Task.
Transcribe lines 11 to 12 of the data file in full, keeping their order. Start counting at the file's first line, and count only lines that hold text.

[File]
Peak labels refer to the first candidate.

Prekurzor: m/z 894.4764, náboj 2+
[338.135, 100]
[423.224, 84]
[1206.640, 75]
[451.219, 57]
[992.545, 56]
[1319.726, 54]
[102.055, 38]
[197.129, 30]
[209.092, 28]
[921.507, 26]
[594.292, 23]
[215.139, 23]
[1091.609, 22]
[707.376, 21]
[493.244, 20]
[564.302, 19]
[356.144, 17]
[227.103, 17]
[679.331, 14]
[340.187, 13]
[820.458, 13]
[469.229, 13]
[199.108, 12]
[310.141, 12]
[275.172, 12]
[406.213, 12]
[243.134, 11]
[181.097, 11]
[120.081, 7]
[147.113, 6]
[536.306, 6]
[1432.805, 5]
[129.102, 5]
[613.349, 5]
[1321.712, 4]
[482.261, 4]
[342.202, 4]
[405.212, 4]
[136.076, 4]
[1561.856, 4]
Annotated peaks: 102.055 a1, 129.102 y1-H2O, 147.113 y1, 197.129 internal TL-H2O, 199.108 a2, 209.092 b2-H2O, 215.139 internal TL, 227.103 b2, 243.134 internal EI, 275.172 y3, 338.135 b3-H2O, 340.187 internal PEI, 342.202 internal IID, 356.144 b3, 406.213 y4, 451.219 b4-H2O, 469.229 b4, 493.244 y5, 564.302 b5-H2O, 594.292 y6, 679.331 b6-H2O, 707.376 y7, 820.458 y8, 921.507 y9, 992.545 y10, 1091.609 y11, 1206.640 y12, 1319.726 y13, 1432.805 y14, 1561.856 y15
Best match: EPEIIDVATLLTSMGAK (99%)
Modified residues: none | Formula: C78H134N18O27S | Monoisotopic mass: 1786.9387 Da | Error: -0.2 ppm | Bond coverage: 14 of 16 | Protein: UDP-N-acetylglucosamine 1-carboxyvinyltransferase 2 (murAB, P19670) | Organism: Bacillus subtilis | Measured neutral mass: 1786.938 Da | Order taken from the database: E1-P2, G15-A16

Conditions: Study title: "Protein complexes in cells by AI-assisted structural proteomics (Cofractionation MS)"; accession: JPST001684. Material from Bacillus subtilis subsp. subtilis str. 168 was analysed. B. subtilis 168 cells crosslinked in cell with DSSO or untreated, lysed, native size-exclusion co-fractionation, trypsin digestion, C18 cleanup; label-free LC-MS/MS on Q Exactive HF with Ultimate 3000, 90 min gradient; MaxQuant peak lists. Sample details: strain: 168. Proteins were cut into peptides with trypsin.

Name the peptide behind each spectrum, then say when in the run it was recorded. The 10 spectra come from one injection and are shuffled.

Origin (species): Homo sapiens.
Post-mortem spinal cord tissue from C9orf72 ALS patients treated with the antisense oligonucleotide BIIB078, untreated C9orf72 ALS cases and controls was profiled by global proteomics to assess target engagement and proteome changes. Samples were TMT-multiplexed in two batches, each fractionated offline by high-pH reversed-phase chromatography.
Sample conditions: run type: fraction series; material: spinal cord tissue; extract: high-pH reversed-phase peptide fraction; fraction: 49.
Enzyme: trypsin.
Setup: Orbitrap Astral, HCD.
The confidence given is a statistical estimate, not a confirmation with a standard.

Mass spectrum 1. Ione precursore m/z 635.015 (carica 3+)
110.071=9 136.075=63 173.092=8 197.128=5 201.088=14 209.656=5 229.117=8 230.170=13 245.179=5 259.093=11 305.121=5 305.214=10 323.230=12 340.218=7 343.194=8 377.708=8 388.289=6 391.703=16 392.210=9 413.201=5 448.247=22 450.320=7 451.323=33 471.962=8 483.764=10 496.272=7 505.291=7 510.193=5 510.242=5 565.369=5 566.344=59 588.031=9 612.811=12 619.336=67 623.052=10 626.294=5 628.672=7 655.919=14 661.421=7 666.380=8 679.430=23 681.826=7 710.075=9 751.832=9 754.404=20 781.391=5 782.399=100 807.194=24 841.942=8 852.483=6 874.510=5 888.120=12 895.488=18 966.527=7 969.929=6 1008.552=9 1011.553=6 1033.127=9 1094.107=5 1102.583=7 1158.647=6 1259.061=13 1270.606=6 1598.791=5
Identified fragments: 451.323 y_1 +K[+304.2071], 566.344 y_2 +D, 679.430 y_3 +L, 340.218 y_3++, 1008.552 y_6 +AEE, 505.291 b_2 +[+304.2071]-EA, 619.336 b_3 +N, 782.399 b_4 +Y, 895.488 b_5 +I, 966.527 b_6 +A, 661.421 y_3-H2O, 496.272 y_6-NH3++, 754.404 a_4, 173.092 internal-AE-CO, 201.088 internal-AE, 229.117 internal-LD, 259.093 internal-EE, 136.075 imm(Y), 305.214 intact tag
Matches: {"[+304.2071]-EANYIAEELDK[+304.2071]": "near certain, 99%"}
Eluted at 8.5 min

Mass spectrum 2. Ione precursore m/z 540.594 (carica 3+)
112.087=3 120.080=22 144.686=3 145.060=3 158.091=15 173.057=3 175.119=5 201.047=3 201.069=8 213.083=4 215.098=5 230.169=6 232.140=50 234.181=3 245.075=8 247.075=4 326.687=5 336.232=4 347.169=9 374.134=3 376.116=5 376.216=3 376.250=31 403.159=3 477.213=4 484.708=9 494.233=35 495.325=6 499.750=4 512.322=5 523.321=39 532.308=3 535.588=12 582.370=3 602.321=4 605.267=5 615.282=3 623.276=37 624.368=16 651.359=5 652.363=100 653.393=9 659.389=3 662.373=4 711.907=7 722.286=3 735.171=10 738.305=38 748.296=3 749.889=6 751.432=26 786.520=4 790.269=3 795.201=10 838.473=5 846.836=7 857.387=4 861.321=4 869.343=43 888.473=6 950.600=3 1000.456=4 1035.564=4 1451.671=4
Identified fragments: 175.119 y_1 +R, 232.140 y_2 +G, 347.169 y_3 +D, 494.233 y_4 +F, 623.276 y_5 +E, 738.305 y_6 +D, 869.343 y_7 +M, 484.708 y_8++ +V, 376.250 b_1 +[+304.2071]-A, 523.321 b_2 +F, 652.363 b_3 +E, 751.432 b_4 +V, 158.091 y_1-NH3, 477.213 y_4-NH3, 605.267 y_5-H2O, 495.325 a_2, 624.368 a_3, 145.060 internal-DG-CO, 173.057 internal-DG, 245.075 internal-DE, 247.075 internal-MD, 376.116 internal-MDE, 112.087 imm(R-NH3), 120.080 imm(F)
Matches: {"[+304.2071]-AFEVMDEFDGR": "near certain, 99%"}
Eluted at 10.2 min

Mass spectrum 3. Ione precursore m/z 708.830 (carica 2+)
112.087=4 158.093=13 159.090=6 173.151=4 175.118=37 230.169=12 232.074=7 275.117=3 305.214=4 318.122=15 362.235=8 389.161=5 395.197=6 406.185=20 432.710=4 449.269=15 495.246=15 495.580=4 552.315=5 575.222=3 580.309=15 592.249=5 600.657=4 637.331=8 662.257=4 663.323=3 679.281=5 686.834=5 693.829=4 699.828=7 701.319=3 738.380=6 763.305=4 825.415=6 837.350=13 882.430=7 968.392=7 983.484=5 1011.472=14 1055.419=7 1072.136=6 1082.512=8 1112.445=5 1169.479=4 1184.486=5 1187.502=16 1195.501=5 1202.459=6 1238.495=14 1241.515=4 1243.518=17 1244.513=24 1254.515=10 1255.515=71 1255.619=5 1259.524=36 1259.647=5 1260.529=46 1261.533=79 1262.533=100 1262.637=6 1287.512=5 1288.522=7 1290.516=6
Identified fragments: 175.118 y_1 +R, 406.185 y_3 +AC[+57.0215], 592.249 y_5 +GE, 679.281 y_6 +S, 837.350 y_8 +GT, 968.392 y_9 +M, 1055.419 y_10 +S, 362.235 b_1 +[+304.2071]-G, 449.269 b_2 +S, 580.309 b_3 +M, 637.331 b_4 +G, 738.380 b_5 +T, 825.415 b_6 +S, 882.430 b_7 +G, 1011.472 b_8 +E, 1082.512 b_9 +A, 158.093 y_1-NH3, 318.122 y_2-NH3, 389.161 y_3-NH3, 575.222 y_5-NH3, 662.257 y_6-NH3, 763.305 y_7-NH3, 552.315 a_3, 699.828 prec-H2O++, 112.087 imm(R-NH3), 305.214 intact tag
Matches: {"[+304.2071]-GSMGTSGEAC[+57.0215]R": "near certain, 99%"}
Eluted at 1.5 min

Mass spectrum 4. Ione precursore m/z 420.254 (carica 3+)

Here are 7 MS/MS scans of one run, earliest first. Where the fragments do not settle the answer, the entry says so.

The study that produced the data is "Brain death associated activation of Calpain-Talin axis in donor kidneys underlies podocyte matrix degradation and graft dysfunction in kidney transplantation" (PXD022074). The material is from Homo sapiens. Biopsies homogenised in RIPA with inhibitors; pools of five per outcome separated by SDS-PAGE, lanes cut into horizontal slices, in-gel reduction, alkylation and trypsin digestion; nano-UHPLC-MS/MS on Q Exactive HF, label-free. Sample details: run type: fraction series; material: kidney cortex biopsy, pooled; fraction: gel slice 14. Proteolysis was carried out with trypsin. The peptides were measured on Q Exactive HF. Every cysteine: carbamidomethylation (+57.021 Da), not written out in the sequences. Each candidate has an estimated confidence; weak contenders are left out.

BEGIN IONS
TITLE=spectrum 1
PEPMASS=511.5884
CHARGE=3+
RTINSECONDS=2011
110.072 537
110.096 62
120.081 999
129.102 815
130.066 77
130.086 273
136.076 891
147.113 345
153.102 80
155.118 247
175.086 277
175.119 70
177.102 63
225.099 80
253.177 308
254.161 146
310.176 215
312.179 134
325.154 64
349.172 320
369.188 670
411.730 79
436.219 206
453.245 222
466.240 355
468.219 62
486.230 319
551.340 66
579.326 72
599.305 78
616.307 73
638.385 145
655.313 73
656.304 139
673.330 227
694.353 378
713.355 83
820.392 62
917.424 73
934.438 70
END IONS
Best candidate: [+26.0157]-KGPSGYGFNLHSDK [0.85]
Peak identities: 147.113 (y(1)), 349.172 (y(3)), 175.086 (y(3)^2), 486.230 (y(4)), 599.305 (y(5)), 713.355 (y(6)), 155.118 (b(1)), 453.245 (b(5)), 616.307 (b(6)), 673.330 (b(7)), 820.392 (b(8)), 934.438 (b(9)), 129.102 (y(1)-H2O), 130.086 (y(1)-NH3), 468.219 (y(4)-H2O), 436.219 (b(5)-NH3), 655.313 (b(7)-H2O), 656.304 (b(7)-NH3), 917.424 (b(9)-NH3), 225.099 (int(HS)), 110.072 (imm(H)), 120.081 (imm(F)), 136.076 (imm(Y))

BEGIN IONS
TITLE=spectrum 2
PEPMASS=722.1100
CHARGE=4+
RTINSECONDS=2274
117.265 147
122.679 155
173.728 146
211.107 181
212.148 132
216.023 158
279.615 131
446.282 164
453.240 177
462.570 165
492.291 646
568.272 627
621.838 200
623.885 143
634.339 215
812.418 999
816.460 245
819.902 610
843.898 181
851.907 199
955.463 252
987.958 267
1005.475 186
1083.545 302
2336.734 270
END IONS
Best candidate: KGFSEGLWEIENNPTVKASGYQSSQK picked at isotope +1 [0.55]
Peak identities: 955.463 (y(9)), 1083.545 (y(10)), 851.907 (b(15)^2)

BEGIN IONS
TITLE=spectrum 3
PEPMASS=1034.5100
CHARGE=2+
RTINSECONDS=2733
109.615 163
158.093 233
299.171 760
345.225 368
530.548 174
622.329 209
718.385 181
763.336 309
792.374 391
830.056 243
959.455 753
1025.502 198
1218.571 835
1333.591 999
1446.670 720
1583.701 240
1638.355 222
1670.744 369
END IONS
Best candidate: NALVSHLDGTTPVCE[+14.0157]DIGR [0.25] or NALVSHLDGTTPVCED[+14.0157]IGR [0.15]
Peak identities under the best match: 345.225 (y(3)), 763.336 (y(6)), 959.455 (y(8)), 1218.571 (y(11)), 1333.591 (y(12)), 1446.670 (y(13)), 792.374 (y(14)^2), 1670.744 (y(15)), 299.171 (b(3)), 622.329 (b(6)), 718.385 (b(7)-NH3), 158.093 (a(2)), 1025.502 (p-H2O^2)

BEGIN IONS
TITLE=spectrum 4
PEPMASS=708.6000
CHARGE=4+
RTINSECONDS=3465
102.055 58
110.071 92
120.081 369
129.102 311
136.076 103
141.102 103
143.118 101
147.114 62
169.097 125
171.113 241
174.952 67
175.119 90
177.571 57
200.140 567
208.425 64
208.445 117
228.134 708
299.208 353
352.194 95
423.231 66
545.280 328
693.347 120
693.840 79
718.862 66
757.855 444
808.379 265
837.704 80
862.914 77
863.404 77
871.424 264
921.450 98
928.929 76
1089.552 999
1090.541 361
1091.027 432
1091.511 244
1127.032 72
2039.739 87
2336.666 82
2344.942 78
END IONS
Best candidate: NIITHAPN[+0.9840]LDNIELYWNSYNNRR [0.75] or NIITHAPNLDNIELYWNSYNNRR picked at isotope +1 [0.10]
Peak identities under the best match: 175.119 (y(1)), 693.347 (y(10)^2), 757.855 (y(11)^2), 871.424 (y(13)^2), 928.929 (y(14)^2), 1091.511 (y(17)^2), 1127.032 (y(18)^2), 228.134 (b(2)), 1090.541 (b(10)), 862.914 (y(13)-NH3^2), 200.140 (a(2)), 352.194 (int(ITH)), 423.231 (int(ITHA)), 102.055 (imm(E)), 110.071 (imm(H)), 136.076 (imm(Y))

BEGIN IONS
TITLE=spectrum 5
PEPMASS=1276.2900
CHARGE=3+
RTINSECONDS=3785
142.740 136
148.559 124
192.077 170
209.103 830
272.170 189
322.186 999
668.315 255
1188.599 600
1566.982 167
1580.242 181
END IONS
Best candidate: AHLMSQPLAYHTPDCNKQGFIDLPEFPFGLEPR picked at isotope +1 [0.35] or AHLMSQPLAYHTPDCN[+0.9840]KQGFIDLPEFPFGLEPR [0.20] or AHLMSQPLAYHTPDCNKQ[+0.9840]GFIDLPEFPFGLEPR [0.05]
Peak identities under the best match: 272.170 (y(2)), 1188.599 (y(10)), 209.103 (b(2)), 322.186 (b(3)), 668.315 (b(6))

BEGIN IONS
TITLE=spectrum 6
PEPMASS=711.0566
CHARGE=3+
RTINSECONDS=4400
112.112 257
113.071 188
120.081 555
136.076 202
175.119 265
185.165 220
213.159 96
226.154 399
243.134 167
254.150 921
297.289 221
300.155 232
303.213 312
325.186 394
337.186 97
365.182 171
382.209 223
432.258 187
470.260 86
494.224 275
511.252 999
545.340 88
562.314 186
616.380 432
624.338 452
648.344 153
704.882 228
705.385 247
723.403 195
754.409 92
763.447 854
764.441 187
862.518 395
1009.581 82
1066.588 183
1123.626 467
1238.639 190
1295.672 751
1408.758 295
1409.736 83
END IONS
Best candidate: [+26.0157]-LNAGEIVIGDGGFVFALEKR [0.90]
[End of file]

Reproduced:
[209.092, 28]
[921.507, 26]